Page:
Ofdi Promotion Policies in Emerging Economies: The Brazilian and Chinese Strategies

Friday, 3 July 2015: 2:15 PM-3:45 PM
CLM.B.05 (Clement House)
Luiz Caseiro, University of São Paulo, São Paulo, Brazil; Brazilian National Institute for Educational Research, Brasilia, Brazil
Gilmar Masiero, University of São Paulo, São Paulo, Brazil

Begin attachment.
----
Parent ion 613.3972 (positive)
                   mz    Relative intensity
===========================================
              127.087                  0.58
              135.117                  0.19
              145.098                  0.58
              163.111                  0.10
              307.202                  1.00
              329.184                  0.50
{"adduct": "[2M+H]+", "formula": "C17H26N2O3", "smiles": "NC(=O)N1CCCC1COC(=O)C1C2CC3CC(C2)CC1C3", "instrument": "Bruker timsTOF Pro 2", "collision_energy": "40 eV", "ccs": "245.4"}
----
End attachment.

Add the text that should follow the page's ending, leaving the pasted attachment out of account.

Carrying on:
This paper analyzes how the Brazilian and Chinese outward foreign direct investment (OFDI) policies can contribute to the economic development of their home countries. The aforementioned objective is achieved through a comparative analysis of the Brazilian and Chinese OFDI policies within a new theoretical framework for examining the developmental implications of OFDI. Both primary and secondary data are utilized to compare Brazilian and Chinese strategies. We conclude that Brazil and China have shifted from a development strategy centered on internal market self-sufficiency to one that seeks international economic prominence by, among other strategies, adopting OFDI support as a part of their industrial policy agenda. However, while the Chinese government has focused on cross-national acquisitions of assets that are scarce within the country, the Brazilian government has preferred to support industries that are already highly competitive internationally, mostly activities intensive in natural resources that are abundant domestically. The Chinese strategy has a greater potential to generate positive spillovers to domestic economy. This paper ends with recommendations on how Brazil, in particular, and emerging economies, in general, may improve their OFDI policies. The contribution of this paper to the existent literature relies both on its approach and on its theoretical framework. Differing from the majority of the studies on the internationalization of companies from emerging economies, this paper emphasizes the importance of industrial policies to support OFDI and the developmental dimension of these policies. We believe that the theoretical framework developed here can be extended to further analysis of OFDI policies from other emerging economies. Policymakers may also benefit from the conclusions of this research.